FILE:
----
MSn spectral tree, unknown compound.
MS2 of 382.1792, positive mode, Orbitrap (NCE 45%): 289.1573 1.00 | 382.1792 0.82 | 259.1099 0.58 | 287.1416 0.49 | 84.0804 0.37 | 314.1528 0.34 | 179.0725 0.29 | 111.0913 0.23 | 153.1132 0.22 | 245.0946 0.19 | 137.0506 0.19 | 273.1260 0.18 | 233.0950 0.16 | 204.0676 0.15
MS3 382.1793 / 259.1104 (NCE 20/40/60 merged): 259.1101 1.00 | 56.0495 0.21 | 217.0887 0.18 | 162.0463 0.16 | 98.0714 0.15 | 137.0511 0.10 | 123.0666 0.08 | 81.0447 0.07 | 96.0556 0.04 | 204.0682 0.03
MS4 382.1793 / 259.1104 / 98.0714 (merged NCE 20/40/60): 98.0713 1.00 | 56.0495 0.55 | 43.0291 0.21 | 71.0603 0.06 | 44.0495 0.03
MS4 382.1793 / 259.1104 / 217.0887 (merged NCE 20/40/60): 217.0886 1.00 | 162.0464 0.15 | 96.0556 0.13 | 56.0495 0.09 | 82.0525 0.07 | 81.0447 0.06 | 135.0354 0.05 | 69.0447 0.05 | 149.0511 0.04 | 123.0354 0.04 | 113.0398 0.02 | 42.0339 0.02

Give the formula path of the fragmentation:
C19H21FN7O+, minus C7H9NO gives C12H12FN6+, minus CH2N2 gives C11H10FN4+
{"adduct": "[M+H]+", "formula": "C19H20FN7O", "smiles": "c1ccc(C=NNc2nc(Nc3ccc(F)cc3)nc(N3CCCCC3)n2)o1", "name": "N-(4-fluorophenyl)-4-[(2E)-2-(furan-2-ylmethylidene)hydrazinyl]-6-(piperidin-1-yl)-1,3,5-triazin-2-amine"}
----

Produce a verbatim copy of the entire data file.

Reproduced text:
MSn spectral tree, unknown compound.
MS2 of 382.1792, positive mode, Orbitrap (NCE 45%): 289.1573 1.00 | 382.1792 0.82 | 259.1099 0.58 | 287.1416 0.49 | 84.0804 0.37 | 314.1528 0.34 | 179.0725 0.29 | 111.0913 0.23 | 153.1132 0.22 | 245.0946 0.19 | 137.0506 0.19 | 273.1260 0.18 | 233.0950 0.16 | 204.0676 0.15
MS3 382.1793 / 259.1104 (NCE 20/40/60 merged): 259.1101 1.00 | 56.0495 0.21 | 217.0887 0.18 | 162.0463 0.16 | 98.0714 0.15 | 137.0511 0.10 | 123.0666 0.08 | 81.0447 0.07 | 96.0556 0.04 | 204.0682 0.03
MS4 382.1793 / 259.1104 / 98.0714 (merged NCE 20/40/60): 98.0713 1.00 | 56.0495 0.55 | 43.0291 0.21 | 71.0603 0.06 | 44.0495 0.03
MS4 382.1793 / 259.1104 / 217.0887 (merged NCE 20/40/60): 217.0886 1.00 | 162.0464 0.15 | 96.0556 0.13 | 56.0495 0.09 | 82.0525 0.07 | 81.0447 0.06 | 135.0354 0.05 | 69.0447 0.05 | 149.0511 0.04 | 123.0354 0.04 | 113.0398 0.02 | 42.0339 0.02

Give the formula path of the fragmentation:
C19H21FN7O+, minus C7H9NO gives C12H12FN6+, minus CH2N2 gives C11H10FN4+
{"adduct": "[M+H]+", "formula": "C19H20FN7O", "smiles": "c1ccc(C=NNc2nc(Nc3ccc(F)cc3)nc(N3CCCCC3)n2)o1", "name": "N-(4-fluorophenyl)-4-[(2E)-2-(furan-2-ylmethylidene)hydrazinyl]-6-(piperidin-1-yl)-1,3,5-triazin-2-amine"}